Out of “Burman Chasm” now we finally got some sunshine

Our objective – Golden Hinde finally getting closer

Arriving at the beautiful “climber’s tarn”

We resumed on, this is a section of scree slog on the lower S. Face

This is a key gully that you must get it correct.

From the top of this gully looking back at the lower South Face

Traversing the middle SE Face towards our main gully

These white rocks mark the start of that “SE Gully”

The gully was much easier than expected with scrambling difficulties not exceeding “low 3rd class” until we hit a (permanent) patch of steep snow. This pitch of snow was about 50 meters long and ran at 40-45 degrees ish at the steepest. Most parties including our reference trip report did a detour on climber’s right side. With good route-finding skills one can stay within “low class 4” terrain but as mountaineers we figured the easiest option was simply ascending the middle of this snow field. This snow climb looked tamely easy to me. I did take out the axe but didn’t bother to don crampons, but after 2/3 of the way up I regretted for not using the crampons. For the last 20 meters I had to kick multiple times as the snow was hardpacked and icy, and meanwhile the exposure was pretty real.

Ahead is that pitch of snow

Adam decided to squeeze through the moat

Looking ahead towards the upper gully

Looking down at Adam finishing his snow climb

The pitch of snow was overall short-lived and then we were back onto rock. There’s nothing overly fancy in the upper gully although the ground was quite loose in general. The scrambling was however, “low 3rd class” at its hardest and before long we were at the top of this SE Gully looking down the north side. Then turning right following paths and cairns we had a leisure walk to the highest point. The scrambling was disappointing. The views were as expected, million-dollar towards each direction especially with the mighty Mt. Waddington visible on the skyline. About 40 minutes later the other group showed up and then it’s party time on the summit.

Adam leading the upper gully scramble

Me in the upper gully. Photo by Adam

Looking down from the exit of this SE Gully

Summit Panorama from Golden Hinde. Click to view large size.

Looking down at The Behinde

Looking north into the core of Strathcona Park

Mt. McBride right of center and the Wolf River Valley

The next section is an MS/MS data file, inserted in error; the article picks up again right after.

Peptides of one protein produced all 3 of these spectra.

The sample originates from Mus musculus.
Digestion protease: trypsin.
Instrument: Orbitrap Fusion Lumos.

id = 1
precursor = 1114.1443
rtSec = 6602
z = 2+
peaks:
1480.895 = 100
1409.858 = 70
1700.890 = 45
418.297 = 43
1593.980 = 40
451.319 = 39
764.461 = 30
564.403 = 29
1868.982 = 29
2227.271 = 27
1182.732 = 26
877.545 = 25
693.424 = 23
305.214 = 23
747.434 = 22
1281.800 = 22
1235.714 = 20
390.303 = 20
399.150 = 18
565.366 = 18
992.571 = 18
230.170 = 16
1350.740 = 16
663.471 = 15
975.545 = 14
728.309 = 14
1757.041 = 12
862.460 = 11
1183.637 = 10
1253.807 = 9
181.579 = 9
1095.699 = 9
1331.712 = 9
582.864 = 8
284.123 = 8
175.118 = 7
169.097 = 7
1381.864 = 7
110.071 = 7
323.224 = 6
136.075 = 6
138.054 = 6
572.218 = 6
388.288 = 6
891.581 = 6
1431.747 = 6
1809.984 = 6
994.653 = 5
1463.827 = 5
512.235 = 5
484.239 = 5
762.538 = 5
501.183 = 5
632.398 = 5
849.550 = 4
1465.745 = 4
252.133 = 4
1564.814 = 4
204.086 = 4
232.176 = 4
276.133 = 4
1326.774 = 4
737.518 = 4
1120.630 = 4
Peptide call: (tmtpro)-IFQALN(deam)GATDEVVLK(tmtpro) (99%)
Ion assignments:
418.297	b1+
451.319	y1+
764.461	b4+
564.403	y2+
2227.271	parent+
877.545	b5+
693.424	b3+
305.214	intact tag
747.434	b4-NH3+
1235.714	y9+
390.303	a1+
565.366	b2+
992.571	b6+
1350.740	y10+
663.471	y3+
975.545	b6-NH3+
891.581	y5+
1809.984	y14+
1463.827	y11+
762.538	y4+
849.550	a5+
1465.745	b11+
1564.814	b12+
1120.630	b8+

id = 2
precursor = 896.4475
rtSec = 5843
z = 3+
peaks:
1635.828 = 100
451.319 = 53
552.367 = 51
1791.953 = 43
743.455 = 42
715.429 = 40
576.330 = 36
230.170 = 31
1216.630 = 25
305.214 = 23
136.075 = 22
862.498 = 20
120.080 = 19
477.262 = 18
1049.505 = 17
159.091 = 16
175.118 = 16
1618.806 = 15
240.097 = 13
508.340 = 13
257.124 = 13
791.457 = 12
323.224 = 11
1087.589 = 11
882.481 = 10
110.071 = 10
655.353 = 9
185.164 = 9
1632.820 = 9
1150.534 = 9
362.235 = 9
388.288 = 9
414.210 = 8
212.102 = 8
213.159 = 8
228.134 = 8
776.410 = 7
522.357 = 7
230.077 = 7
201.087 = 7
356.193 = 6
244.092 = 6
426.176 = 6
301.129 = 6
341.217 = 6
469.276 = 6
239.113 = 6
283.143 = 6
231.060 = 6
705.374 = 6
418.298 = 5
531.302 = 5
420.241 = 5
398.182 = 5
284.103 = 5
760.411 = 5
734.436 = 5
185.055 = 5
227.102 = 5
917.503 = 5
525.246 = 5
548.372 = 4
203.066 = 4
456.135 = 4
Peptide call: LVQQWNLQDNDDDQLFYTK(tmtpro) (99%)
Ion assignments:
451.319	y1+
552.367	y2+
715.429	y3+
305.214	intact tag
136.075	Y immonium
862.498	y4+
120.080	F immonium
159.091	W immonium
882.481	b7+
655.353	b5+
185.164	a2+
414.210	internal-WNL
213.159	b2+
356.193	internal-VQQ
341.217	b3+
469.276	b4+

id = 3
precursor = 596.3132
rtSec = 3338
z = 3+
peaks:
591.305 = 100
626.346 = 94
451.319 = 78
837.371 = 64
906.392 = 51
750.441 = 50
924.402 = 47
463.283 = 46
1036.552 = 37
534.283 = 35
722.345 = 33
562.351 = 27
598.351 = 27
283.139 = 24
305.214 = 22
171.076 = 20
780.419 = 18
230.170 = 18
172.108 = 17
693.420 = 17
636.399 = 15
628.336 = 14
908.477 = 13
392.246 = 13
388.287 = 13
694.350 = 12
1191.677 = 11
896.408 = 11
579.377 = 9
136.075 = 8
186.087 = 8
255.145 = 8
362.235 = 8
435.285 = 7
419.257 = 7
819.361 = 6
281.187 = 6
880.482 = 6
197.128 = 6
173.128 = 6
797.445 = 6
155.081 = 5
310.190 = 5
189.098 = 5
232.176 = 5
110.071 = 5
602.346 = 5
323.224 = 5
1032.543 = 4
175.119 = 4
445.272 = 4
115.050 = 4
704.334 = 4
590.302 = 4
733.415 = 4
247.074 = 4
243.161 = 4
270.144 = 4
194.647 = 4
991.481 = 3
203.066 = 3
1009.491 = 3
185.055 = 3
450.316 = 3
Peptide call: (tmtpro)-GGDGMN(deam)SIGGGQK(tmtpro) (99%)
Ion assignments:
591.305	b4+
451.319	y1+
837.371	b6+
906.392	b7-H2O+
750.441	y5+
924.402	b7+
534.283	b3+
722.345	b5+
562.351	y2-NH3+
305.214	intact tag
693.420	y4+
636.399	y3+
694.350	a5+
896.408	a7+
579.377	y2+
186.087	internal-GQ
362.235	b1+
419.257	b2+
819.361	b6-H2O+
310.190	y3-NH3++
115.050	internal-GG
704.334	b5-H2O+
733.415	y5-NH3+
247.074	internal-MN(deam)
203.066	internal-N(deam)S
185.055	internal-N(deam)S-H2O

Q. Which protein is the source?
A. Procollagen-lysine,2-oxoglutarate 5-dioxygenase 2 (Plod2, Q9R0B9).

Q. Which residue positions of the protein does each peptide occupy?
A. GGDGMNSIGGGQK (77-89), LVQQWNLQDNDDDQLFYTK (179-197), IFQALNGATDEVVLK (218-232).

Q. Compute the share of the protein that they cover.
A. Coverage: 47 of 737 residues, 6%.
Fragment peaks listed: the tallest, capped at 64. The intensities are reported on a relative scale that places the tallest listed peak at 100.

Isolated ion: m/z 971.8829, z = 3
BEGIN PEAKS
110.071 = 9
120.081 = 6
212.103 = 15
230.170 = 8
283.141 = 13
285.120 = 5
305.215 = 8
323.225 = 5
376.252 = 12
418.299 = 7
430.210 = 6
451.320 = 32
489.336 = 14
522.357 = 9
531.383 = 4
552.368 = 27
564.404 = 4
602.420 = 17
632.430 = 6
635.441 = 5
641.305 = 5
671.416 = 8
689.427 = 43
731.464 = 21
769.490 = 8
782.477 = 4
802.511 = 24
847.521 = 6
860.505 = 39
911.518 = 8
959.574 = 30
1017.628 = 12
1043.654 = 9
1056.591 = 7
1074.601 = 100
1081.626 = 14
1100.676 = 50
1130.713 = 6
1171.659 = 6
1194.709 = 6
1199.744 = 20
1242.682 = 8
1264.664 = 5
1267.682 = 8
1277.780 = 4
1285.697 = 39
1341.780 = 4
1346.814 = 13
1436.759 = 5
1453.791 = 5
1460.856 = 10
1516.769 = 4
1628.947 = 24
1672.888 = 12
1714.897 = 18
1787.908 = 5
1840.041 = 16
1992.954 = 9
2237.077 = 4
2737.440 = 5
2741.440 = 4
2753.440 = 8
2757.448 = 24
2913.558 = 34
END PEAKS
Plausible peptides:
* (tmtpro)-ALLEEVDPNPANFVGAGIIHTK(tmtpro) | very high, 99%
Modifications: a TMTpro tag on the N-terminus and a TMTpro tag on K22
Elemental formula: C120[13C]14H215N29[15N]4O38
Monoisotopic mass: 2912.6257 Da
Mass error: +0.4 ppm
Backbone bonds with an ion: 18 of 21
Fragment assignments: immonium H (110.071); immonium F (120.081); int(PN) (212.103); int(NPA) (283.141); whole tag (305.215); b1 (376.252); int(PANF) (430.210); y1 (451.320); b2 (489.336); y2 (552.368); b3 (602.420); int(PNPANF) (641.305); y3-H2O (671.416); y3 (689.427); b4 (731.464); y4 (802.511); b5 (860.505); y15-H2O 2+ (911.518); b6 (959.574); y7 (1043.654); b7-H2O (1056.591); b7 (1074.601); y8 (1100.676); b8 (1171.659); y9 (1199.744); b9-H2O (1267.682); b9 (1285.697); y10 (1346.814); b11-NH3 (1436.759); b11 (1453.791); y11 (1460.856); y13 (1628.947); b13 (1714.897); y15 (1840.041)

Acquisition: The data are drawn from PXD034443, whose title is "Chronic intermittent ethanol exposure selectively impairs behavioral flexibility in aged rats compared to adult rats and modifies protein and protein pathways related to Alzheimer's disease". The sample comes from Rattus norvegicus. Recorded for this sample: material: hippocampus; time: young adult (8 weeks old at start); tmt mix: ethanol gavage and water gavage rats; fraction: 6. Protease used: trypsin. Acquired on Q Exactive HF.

Two very cool lakes to the north

A zoomed-in shot of The Behinde

Mt. Colonel Foster one of the hardest objectives on the island

The majestic Elkhorn Mountain is only a couple meters lower than the hinde

The bulk mass of Mt. Waddington dominating the NE skyline

The sexy Victoria Peak along with the attached Warden Peak

This is looking at a bunch of super remote peaks behind Tofino area

A wider view towards Mt. Colonel Foster et al.

This is looking way up north. There’s another big peak that way – Rugged Mountain

Matchlee Mountain left of center apparently has some pretty good history

Splendor Mountain. Note the Pacific Ocean behind

Me on the summit of Golden Hinde

Party time on the summit!

Another panorama from the summit of Golden Hinde. Click to view large size.

Eventually we had to go down. It’s hard to leave this summit but let’s face it. The plan was again, Adam and I descending roughly half an hour ahead of the other group so that the rockfall hazard was minimized. Reversing the loose gully was tamely easy as we could just (sort of) scree ski down the middle of the fall line. Back to the snow field, I didn’t fuck around with the gears this time, donned crampons and then down-climbed the entire path facing inwards. The snow surface was homogeneous which made a very enjoyable process. Only a few kicks got me into the rhythm I wanted. Adam played more cautiously but joined me soon afterwards. The gear transition took a couple more minutes and then the next thing we were down to the bottom of this SE Gully, and then easily reversed the lower SE Face. To locate the lower couloir I pulled the GPS out because we descended too low and missed the path.

Time to head down…

The upper, loose gully

Adam carefully works his way down the couloir

Me down-climbing snow. Photo by Adam

Fun scrambling in the lower couloir.

At this point Adam wanted to just head back to camp but I was still very keen on trying The Behinde so we departed from each other with me side-hilling across the entire lower south face, aiming for the distant Behinide/Golden Hinde saddle. The solo ascent of The Behinde turned out to be the scrambling highlight of this trip with sections up to 4th class and super exposed. A few hours later I was back at the “climber’s tarn”, picked up the trail and then descended into “Burman Chasm” at perhaps the most leisurely pace ever. The temperature and humidity was brutal on this day plus I was running low on water. Re-ascending out of the “Burman Chasm” back to camp felt like the most dreary 400-meter ever but at least the views were improving in the later afternoon sunbeams.

Adam plunging down the easy scree towards the climber’s tarn

Going for The Behinde

The north face of Golden Hinde from The Behinde

After an ascent of The Behinde I was back at the climber’s tarn

Another shot of the climber’s tarn


The typical terrain with granite slabs and heather ledges

Into the Burman Chasm

The infamous tree root ladder out of the chasm

A good ways up the opposite side now